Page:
“I find I am also doing a lot of sport which is making me physically stronger on the stage.” It takes a lot of energy to keep completely in the present moment and to hold the focus of the audience throughout the evening. This, she says, has been the big discussion amongst soloists in the unending search for the ultimate way to keep an audience enraptured. “Of course, we are playing in bigger halls but it’s not the solution to always play faster or louder. You need to pick them up, you need to bring them closer to you,” said Gabetta.
“The strongest moment happens almost never when you play louder. It happens when you are looking for one incredible soft note and you get that everybody wants to listen to this note with you.”
Living the dream
As if she hasn’t enough on her calendar throughout the year, this pocket rocket also runs her own music festival in Switzerland which, in June, celebrated its 10th Anniversary. Aptly named “Solsberg” the title incorporates her own first name, Sol, with the city in which it’s held, Olsberg and the fact it is run annually on Summer Solstice. She’s already putting together the program and artists for 2016.
In summing up her career so far Gabetta says she is extremely satisfied in achieving what she thought could only be a dream when she was a girl. “I really get to travel around and now I have the most incredible chance to play bigger concerts with the most incredible orchestras. I’ve just come back from Concertgebouw and earlier in the year I got my first chance to play with the Berlin Philharmonic Orchestra and Simon Rattle,” said Gabetta. “When you get the chance to play with one of the five best orchestras in the world, it’s not just because they have a big name but it’s because of the people who are inside. They are incredible musicians… I am so lucky because I am doing what I love.”
The Grammy Award nominee and Sony recording artist says she has loved working with Richard Tognetti in the past, and has high admiration for the ACO. “I was completely excited by how fine, dedicated and agile they are. For me, they are one of the best chamber orchestras in the world,” said Gabetta. “I know they’re incredibly famous in Australia but they’re also incredibly famous here (in Europe). “Not only is the orchestra amazing but… like everywhere in the world you need some locomotive, a leader,” she said, praising Tognetti’s ability in this role. “In this orchestra you don’t see tension, it may be there but you cannot feel it and somehow I think the positive side of the orchestra is really predominating,” she said.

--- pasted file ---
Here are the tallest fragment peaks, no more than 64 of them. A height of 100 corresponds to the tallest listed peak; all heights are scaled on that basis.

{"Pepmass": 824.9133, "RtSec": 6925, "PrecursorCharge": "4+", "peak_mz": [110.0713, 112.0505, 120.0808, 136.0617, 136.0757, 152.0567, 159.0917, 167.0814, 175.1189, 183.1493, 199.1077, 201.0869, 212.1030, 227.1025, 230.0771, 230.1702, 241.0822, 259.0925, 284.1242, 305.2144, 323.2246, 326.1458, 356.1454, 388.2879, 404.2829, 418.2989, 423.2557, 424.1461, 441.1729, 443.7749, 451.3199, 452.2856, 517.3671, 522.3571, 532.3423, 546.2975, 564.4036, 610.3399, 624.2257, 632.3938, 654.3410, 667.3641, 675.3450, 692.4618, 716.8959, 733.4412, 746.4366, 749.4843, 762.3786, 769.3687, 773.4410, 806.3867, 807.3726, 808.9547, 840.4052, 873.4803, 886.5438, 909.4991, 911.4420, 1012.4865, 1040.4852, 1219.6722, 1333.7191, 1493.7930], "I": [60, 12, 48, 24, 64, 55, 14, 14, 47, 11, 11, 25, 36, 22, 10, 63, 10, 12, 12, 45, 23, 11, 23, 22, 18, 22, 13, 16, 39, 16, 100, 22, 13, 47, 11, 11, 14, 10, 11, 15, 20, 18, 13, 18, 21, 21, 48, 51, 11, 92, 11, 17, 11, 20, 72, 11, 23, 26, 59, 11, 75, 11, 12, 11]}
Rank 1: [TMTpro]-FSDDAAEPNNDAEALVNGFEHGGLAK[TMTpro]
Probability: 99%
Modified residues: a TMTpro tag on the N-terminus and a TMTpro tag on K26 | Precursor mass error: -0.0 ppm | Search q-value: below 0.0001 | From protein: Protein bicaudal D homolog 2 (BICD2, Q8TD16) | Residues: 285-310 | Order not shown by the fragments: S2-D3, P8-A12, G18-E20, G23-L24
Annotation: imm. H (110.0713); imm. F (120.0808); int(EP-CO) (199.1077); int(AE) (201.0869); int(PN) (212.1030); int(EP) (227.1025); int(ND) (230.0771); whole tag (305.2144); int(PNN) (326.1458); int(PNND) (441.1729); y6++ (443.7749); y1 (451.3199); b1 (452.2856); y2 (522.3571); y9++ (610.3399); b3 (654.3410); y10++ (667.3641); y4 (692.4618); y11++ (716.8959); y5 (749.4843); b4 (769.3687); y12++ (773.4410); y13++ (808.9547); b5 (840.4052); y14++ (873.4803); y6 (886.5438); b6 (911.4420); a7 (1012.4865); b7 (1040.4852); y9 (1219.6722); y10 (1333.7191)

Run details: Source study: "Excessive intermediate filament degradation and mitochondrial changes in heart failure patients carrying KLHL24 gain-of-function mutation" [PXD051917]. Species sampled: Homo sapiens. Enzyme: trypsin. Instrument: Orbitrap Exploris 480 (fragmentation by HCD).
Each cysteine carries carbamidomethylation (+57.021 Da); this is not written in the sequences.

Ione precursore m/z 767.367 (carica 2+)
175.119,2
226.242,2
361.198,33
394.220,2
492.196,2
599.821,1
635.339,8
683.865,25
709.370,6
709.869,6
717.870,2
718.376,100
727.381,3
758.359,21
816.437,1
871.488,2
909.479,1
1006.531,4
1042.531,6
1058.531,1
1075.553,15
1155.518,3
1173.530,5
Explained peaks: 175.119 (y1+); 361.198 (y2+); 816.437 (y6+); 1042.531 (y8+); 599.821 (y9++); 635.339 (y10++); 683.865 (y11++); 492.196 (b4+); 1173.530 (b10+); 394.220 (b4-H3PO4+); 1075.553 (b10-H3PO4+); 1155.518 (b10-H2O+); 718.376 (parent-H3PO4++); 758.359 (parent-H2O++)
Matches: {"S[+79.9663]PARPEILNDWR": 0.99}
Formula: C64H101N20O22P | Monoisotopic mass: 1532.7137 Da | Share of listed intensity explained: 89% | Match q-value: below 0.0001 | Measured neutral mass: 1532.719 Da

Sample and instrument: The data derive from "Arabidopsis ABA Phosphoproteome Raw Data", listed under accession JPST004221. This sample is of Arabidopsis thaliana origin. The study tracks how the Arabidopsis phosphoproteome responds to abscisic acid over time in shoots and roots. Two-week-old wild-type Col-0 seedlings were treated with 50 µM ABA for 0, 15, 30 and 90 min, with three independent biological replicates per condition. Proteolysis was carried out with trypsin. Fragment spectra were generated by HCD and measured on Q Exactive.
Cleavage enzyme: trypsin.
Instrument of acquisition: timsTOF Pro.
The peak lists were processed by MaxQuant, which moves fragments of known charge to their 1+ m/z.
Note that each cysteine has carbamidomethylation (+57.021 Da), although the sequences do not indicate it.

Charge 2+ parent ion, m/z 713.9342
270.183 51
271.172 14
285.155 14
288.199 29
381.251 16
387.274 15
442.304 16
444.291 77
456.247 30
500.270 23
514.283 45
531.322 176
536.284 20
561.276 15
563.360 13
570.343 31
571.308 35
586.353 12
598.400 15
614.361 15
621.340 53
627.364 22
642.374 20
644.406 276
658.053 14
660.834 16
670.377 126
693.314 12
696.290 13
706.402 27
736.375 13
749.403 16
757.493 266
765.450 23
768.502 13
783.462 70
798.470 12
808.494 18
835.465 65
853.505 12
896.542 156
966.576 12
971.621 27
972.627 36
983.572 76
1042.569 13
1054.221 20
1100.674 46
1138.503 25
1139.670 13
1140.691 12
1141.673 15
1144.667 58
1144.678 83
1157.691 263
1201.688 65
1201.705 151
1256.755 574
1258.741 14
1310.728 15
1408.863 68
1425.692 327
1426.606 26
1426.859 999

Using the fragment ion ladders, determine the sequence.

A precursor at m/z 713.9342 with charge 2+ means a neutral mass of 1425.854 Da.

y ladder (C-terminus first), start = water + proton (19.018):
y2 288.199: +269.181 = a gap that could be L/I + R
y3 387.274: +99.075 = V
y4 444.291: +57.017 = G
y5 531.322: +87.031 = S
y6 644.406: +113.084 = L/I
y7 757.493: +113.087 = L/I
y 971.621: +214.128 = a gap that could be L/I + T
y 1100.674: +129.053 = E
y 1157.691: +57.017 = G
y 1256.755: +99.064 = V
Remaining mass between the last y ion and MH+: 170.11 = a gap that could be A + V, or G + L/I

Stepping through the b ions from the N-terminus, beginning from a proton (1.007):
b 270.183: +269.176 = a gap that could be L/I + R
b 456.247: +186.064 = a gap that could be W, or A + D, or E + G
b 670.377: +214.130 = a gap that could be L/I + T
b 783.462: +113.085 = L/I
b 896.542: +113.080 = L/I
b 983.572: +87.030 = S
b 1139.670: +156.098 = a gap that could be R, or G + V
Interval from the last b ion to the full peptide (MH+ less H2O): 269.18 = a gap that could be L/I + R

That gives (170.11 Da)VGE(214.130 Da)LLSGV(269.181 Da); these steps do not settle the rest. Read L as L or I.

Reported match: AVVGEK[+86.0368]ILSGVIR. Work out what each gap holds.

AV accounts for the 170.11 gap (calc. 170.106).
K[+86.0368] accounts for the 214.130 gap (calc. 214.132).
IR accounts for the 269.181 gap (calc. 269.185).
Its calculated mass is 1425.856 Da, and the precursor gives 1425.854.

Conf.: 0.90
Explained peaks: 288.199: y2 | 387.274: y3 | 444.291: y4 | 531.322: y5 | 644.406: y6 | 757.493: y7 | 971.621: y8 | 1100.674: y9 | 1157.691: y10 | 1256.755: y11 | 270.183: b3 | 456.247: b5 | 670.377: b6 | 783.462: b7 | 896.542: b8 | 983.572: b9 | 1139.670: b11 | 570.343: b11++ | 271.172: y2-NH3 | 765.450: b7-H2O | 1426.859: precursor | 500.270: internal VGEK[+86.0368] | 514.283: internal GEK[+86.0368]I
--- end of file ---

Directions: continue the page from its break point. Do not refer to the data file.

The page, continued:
As part of the exchange with the ACO, Gabetta will be bringing with her the Basel Chamber Orchestra from where she is based in Switzerland, a group with which she has a strong and long-standing relationship. “I am quite free with them because, even if a new concerto is written for me, like the Vasks Concerto we are bringing with us to Australia [being performed in Melbourne], they are open to doing it. They are incredible but also flexible from Baroque music to modern music,” she said.
Gabetta and the orchestra will visit Canberra, Melbourne and Brisbane then, for one night only at the Sydney Opera House. What makes an Australian audience different from European ones? “There’s a big difference!” Gabetta tells Fine Music magazine. “I love Australia because I love the reactions of the people, how open and positive they are… and they come to the concert in a lighter frame of mind, not so serious. They can be serious but they can really enjoy it at the same time,” she says.
Gabetta reflects that perhaps it’s related to the “culture” in Europe and “expectations” of audiences.“They don’t really take the concert as something surprising. Even if you bring something interesting, you have to be so very different from everybody else,” said Gabetta.
With the Australian Chamber Orchestra having such a strong following from their subscribers, Gabetta already knows she can expect sold out performances throughout the tour so getting tickets early is a must. Audiences will be thrilled; Sol Gabetta is precision and passion all rolled into one.
– Annabelle Drum
This article was from Fine Music Magazine November edition. To read the complete magazine click here